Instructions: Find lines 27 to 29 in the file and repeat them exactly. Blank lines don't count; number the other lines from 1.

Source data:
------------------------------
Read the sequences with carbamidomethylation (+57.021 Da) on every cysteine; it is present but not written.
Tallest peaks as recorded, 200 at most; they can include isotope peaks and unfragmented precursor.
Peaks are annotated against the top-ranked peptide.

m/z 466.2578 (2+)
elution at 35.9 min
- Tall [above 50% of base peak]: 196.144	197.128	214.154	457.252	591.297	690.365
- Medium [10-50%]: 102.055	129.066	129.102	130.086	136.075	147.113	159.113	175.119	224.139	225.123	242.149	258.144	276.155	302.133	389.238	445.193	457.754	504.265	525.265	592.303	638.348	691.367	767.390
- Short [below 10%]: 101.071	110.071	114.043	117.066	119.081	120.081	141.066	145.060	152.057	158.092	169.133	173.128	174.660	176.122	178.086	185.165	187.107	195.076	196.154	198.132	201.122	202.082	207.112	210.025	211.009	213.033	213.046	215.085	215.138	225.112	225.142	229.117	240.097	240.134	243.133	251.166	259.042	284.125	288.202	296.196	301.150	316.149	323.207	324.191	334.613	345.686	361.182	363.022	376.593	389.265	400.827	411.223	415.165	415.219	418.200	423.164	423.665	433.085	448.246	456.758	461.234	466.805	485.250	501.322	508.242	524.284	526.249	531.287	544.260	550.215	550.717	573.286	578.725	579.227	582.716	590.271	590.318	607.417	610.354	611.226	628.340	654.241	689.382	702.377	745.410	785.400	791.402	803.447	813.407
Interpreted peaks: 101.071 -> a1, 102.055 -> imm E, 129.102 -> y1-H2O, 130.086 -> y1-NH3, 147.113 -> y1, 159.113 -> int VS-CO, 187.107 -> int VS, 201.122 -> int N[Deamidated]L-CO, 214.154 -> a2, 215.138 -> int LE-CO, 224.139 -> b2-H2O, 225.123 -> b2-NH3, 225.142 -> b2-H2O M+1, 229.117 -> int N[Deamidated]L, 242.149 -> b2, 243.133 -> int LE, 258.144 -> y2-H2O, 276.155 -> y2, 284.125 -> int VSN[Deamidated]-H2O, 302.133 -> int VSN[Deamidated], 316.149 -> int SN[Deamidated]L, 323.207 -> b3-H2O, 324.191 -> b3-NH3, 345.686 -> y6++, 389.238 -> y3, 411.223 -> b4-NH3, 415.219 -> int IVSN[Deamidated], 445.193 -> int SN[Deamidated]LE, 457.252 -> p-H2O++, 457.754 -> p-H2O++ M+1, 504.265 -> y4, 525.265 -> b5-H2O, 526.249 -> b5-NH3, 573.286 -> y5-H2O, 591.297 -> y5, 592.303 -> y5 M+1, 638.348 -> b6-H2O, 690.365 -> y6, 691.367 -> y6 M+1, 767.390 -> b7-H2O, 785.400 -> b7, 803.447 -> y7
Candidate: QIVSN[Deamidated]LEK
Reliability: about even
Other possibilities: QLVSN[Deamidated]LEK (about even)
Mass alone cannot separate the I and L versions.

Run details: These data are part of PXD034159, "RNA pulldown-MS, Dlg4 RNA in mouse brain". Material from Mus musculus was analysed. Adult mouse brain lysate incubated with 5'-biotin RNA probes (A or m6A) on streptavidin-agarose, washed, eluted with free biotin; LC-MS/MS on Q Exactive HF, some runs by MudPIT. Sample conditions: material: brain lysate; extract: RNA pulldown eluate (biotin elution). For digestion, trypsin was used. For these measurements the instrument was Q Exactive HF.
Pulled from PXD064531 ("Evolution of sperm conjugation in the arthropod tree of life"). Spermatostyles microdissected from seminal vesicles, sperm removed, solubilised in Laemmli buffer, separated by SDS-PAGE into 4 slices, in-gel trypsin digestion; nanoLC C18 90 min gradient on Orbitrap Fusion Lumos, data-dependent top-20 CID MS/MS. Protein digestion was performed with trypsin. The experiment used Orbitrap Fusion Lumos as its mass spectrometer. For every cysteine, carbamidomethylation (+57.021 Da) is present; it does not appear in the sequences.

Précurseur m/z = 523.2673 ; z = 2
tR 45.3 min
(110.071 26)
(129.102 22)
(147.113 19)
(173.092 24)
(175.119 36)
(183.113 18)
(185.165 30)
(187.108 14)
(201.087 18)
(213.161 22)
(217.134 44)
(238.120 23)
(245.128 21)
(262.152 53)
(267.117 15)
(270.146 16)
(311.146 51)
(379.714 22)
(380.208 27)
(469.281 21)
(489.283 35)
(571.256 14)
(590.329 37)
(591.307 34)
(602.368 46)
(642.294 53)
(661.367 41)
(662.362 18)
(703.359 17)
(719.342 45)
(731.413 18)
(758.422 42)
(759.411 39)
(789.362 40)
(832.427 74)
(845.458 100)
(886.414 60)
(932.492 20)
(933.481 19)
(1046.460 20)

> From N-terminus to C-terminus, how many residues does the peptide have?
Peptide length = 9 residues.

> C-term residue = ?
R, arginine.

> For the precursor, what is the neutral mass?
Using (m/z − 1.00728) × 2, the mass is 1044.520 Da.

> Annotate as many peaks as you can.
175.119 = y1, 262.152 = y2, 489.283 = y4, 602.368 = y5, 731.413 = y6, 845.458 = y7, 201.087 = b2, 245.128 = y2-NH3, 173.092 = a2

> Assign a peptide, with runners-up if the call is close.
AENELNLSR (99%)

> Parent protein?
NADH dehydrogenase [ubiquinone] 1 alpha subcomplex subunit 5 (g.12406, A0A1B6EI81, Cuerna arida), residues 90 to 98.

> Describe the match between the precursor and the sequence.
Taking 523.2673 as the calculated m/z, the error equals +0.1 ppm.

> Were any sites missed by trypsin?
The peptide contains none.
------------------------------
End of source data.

(213.161 22)
(217.134 44)
(238.120 23)